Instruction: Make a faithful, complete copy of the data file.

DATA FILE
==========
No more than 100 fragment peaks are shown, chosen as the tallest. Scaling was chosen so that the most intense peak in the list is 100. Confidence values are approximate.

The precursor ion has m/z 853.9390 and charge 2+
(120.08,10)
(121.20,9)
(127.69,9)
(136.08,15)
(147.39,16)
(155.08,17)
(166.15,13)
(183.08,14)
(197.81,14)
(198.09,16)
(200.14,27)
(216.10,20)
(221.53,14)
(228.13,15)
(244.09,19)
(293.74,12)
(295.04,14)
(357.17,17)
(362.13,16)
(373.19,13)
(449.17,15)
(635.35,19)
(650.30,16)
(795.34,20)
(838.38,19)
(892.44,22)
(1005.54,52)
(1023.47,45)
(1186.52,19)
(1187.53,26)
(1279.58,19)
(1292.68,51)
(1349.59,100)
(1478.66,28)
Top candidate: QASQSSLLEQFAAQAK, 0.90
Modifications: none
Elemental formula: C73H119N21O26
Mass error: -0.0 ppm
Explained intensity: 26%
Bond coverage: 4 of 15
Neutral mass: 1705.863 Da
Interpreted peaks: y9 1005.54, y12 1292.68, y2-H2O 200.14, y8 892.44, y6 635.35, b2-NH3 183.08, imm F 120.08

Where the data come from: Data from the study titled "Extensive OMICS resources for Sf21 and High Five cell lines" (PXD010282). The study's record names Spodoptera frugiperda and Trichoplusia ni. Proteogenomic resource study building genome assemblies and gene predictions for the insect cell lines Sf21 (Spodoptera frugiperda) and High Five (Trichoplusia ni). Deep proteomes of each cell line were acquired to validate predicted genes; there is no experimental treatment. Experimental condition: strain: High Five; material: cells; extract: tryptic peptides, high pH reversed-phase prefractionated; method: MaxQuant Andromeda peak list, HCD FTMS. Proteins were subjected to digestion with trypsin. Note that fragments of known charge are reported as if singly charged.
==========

No more than 100 fragment peaks are shown, chosen as the tallest. Scaling was chosen so that the most intense peak in the list is 100. Confidence values are approximate.

The precursor ion has m/z 853.9390 and charge 2+
(120.08,10)
(121.20,9)
(127.69,9)
(136.08,15)
(147.39,16)
(155.08,17)
(166.15,13)
(183.08,14)
(197.81,14)
(198.09,16)
(200.14,27)
(216.10,20)
(221.53,14)
(228.13,15)
(244.09,19)
(293.74,12)
(295.04,14)
(357.17,17)
(362.13,16)
(373.19,13)
(449.17,15)
(635.35,19)
(650.30,16)
(795.34,20)
(838.38,19)
(892.44,22)
(1005.54,52)
(1023.47,45)
(1186.52,19)
(1187.53,26)
(1279.58,19)
(1292.68,51)
(1349.59,100)
(1478.66,28)
Top candidate: QASQSSLLEQFAAQAK, 0.90
Modifications: none
Elemental formula: C73H119N21O26
Mass error: -0.0 ppm
Explained intensity: 26%
Bond coverage: 4 of 15
Neutral mass: 1705.863 Da
Interpreted peaks: y9 1005.54, y12 1292.68, y2-H2O 200.14, y8 892.44, y6 635.35, b2-NH3 183.08, imm F 120.08

Where the data come from: Data from the study titled "Extensive OMICS resources for Sf21 and High Five cell lines" (PXD010282). The study's record names Spodoptera frugiperda and Trichoplusia ni. Proteogenomic resource study building genome assemblies and gene predictions for the insect cell lines Sf21 (Spodoptera frugiperda) and High Five (Trichoplusia ni). Deep proteomes of each cell line were acquired to validate predicted genes; there is no experimental treatment. Experimental condition: strain: High Five; material: cells; extract: tryptic peptides, high pH reversed-phase prefractionated; method: MaxQuant Andromeda peak list, HCD FTMS. Proteins were subjected to digestion with trypsin. Note that fragments of known charge are reported as if singly charged.